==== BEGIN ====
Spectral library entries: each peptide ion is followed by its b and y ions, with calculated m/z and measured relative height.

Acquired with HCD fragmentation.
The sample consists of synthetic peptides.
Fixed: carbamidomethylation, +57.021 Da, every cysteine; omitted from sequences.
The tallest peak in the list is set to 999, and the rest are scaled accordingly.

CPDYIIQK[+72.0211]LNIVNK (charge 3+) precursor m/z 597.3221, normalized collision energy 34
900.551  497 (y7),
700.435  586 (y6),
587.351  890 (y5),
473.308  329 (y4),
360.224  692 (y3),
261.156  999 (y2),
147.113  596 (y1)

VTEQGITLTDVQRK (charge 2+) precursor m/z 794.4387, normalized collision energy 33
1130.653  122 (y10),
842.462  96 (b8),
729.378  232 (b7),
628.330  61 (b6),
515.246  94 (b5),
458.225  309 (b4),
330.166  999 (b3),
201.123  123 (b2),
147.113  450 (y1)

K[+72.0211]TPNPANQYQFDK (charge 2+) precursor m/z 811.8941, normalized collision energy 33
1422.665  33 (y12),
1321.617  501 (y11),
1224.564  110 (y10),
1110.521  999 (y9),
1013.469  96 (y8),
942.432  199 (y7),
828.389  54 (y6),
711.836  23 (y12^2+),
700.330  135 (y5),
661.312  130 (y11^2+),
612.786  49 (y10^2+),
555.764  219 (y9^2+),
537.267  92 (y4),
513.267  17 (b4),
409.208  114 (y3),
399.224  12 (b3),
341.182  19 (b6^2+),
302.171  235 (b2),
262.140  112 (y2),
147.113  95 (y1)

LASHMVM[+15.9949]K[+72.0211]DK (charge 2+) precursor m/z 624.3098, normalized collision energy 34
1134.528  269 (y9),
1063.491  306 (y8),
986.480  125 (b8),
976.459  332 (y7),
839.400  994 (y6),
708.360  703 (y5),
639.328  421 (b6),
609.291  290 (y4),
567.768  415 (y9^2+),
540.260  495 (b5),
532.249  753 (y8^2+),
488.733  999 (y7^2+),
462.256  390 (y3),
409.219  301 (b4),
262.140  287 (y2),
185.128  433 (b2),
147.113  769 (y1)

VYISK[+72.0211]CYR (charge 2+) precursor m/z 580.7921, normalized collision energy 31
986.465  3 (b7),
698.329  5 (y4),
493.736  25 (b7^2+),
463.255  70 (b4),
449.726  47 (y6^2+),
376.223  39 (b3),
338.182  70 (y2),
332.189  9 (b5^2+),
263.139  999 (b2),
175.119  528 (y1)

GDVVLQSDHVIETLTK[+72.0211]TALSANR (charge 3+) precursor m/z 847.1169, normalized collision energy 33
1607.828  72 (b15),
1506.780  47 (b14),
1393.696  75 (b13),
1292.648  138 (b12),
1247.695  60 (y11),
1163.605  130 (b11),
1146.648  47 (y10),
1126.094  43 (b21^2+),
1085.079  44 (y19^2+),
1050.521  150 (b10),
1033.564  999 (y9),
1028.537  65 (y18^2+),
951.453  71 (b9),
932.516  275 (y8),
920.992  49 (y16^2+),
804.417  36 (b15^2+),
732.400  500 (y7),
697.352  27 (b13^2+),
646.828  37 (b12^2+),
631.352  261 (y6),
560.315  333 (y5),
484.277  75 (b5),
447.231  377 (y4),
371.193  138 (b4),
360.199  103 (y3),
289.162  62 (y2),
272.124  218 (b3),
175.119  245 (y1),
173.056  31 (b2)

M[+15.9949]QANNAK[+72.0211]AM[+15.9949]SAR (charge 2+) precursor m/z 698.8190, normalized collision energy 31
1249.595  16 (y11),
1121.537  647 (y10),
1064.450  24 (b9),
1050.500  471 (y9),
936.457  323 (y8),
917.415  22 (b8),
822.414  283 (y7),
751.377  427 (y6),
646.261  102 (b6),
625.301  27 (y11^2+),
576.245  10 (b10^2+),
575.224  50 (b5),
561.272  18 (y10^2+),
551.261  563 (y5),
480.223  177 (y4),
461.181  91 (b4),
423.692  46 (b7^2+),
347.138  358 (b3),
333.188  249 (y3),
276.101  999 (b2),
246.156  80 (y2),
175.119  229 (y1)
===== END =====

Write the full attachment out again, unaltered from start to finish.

Spectral library entries: each peptide ion is followed by its b and y ions, with calculated m/z and measured relative height.

Acquired with HCD fragmentation.
The sample consists of synthetic peptides.
Fixed: carbamidomethylation, +57.021 Da, every cysteine; omitted from sequences.
The tallest peak in the list is set to 999, and the rest are scaled accordingly.

CPDYIIQK[+72.0211]LNIVNK (charge 3+) precursor m/z 597.3221, normalized collision energy 34
900.551  497 (y7),
700.435  586 (y6),
587.351  890 (y5),
473.308  329 (y4),
360.224  692 (y3),
261.156  999 (y2),
147.113  596 (y1)

VTEQGITLTDVQRK (charge 2+) precursor m/z 794.4387, normalized collision energy 33
1130.653  122 (y10),
842.462  96 (b8),
729.378  232 (b7),
628.330  61 (b6),
515.246  94 (b5),
458.225  309 (b4),
330.166  999 (b3),
201.123  123 (b2),
147.113  450 (y1)

K[+72.0211]TPNPANQYQFDK (charge 2+) precursor m/z 811.8941, normalized collision energy 33
1422.665  33 (y12),
1321.617  501 (y11),
1224.564  110 (y10),
1110.521  999 (y9),
1013.469  96 (y8),
942.432  199 (y7),
828.389  54 (y6),
711.836  23 (y12^2+),
700.330  135 (y5),
661.312  130 (y11^2+),
612.786  49 (y10^2+),
555.764  219 (y9^2+),
537.267  92 (y4),
513.267  17 (b4),
409.208  114 (y3),
399.224  12 (b3),
341.182  19 (b6^2+),
302.171  235 (b2),
262.140  112 (y2),
147.113  95 (y1)

LASHMVM[+15.9949]K[+72.0211]DK (charge 2+) precursor m/z 624.3098, normalized collision energy 34
1134.528  269 (y9),
1063.491  306 (y8),
986.480  125 (b8),
976.459  332 (y7),
839.400  994 (y6),
708.360  703 (y5),
639.328  421 (b6),
609.291  290 (y4),
567.768  415 (y9^2+),
540.260  495 (b5),
532.249  753 (y8^2+),
488.733  999 (y7^2+),
462.256  390 (y3),
409.219  301 (b4),
262.140  287 (y2),
185.128  433 (b2),
147.113  769 (y1)

VYISK[+72.0211]CYR (charge 2+) precursor m/z 580.7921, normalized collision energy 31
986.465  3 (b7),
698.329  5 (y4),
493.736  25 (b7^2+),
463.255  70 (b4),
449.726  47 (y6^2+),
376.223  39 (b3),
338.182  70 (y2),
332.189  9 (b5^2+),
263.139  999 (b2),
175.119  528 (y1)

GDVVLQSDHVIETLTK[+72.0211]TALSANR (charge 3+) precursor m/z 847.1169, normalized collision energy 33
1607.828  72 (b15),
1506.780  47 (b14),
1393.696  75 (b13),
1292.648  138 (b12),
1247.695  60 (y11),
1163.605  130 (b11),
1146.648  47 (y10),
1126.094  43 (b21^2+),
1085.079  44 (y19^2+),
1050.521  150 (b10),
1033.564  999 (y9),
1028.537  65 (y18^2+),
951.453  71 (b9),
932.516  275 (y8),
920.992  49 (y16^2+),
804.417  36 (b15^2+),
732.400  500 (y7),
697.352  27 (b13^2+),
646.828  37 (b12^2+),
631.352  261 (y6),
560.315  333 (y5),
484.277  75 (b5),
447.231  377 (y4),
371.193  138 (b4),
360.199  103 (y3),
289.162  62 (y2),
272.124  218 (b3),
175.119  245 (y1),
173.056  31 (b2)

M[+15.9949]QANNAK[+72.0211]AM[+15.9949]SAR (charge 2+) precursor m/z 698.8190, normalized collision energy 31
1249.595  16 (y11),
1121.537  647 (y10),
1064.450  24 (b9),
1050.500  471 (y9),
936.457  323 (y8),
917.415  22 (b8),
822.414  283 (y7),
751.377  427 (y6),
646.261  102 (b6),
625.301  27 (y11^2+),
576.245  10 (b10^2+),
575.224  50 (b5),
561.272  18 (y10^2+),
551.261  563 (y5),
480.223  177 (y4),
461.181  91 (b4),
423.692  46 (b7^2+),
347.138  358 (b3),
333.188  249 (y3),
276.101  999 (b2),
246.156  80 (y2),
175.119  229 (y1)